The GUI subsystem is, however, a much bigger challenge. When we think about, it should really feel impossible to have an untrusted GUI subsystem, because the GUI subsystem really "sees" all the pixmaps that are to be displayed to the user, so also all the confidential emails, documents, etc. The GUI is different in nature than the networking subsystem, where we can use encrypted protocols to prevent the netvm from sniffing or meaningfully intercepting the application-generated traffic, or the storage subsystem, where we can use fs-encryption and trusted boot technologies to keep the storage domain off from reading or modifying the files used by apps in a meaningful ways. We cannot really encrypt the pixmaps (in the apps, or AppVMs), because for this to work we would need to have graphics cards that would be able to do the decryption and key exchange (note how this is different from the case of an untrusted storage domain, where there is no need for internal hardware encryption!), and the idea of putting, essentially an HTTPS webserver on your GPU is doubtful at best, because it would essentially move the target from the GUI domain to the GPU, and there is really no reason why lots-of-code in the GPU were any harder to attack than lots-of-code in the GUI domain...

So we came out recently with an idea of a Split I/O model that is also presented in my slides, where we separate the user input (keyboard, mouse), and keep it still in dom0 (trusted domain), from the output (GUI, audio), which is moved into an untrusted GUI domain. We obviously need to make sure that the GUI domain cannot "talk" to other domains, to make sure it cannot "leak out" the secrets that it "sees" while processing the various pixmaps. For this we need to have the hypervisor ensure that all the inter-domain shared pages mapped into the GUI domain are read-only for the GUI domain, and this would imply that we need the GUI protocol, exposed by the GUI domain to other AppVMs, to be unidirectional.

There are more challenges though, e.g. how to keep the bandwith of timing covert channels, such as those through the CPU caches, between the GUI domain and other AppVMs on a reasonably low level (please note the distinction between a covert channel, which require cooperation of two domains, and a side-channel, which requires just one domain to be malicious - the latter are much more of a theoretical problem, and are of a concern only in some very high security military systems, while the former are easy to implement in practice usually, and present a practical problem in this very scenario).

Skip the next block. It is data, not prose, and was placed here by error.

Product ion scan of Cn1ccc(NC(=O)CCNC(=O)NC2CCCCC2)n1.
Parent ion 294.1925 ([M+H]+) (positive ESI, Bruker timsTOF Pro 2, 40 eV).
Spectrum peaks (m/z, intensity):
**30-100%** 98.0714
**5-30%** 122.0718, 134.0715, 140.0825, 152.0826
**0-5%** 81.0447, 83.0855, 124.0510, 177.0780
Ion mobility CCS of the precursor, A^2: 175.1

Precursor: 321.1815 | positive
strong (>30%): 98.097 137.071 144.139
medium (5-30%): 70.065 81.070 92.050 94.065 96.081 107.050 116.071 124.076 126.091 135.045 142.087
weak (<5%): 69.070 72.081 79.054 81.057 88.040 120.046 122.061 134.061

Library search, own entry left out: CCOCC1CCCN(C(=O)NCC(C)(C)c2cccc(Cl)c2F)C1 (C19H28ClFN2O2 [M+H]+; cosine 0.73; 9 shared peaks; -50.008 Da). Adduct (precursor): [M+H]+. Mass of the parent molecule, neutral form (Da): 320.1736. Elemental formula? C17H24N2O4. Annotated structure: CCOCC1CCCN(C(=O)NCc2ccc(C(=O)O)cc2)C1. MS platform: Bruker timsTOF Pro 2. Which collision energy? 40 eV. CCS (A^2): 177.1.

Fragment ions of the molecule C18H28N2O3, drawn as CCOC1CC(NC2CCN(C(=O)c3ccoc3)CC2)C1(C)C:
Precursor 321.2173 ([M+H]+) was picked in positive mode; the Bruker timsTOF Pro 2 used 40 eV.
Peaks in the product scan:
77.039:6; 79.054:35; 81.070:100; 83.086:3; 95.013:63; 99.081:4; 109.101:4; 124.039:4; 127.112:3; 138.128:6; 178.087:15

Another problem, that was immediately pointed out by the ETISS audience, is that an attacker, who compromised the GUI domain, can manipulate the pixmaps that are being processed in the GUI subsystem to present false picture to the user (remember, the attacker should have no way to send them out anywhere). This includes attacks such as button relabeling ("OK" becomes "Cancel" and the other way around), content manipulation ("$1,000,000" instead of "$100", and vice-versa), security labels spoofing ("red"-labeled windows becoming "green"-labeled), and so on. It's an open question how practical these attacks are, at least when we consider automated attacks, as they require ability to extract some semantics from the pixmaps (where is the button, where is the decoration), as well as understanding the user's actions, intentions, and behavior (just automatically relabeling my Friefox label to "green" would be a poor attack, as I would immediately realize something is going wrong). Nevertheless this is a problem, and I'm not sure how this could be solved with the current hardware architecture.

But do we really need untrusted GUI domain? That depends. Currently in Qubes the GUI subsystem is located in dom0, and thus it is fully trusted, and this also means that a potential compromise of the GUI subsystem is considered fatal. We try to make an attack on GUI as hard as possible, and this is the reason we have designed and implemented special, very simple GUI protocol that is exposed to other AppVMs (instead of e.g. using the X protocol or VNC). But if we wanted to add some more "features", such as 3D hardware acceleration for the apps (3D acceleration is already available to the Window Manager in Qubes, but not for the apps), then we would not be able to keep the GUI protocol so simple anymore, and this might result in introducing exploitable fatal bugs. So, in that case it would be great to have untrusted GUI domain, because we would be able to provide feature-rich GUI protocols, with all the OpenGL-ish like things, without worrying that somebody might exploit the GUI backend. We would also not need to worry about putting all the various 3rd party software in the GUI domain, such as KDE, Xorg, and various 3rd party GPU drivers, like e.g. NVIDIA's closed source ones, and that some of it might be malicious.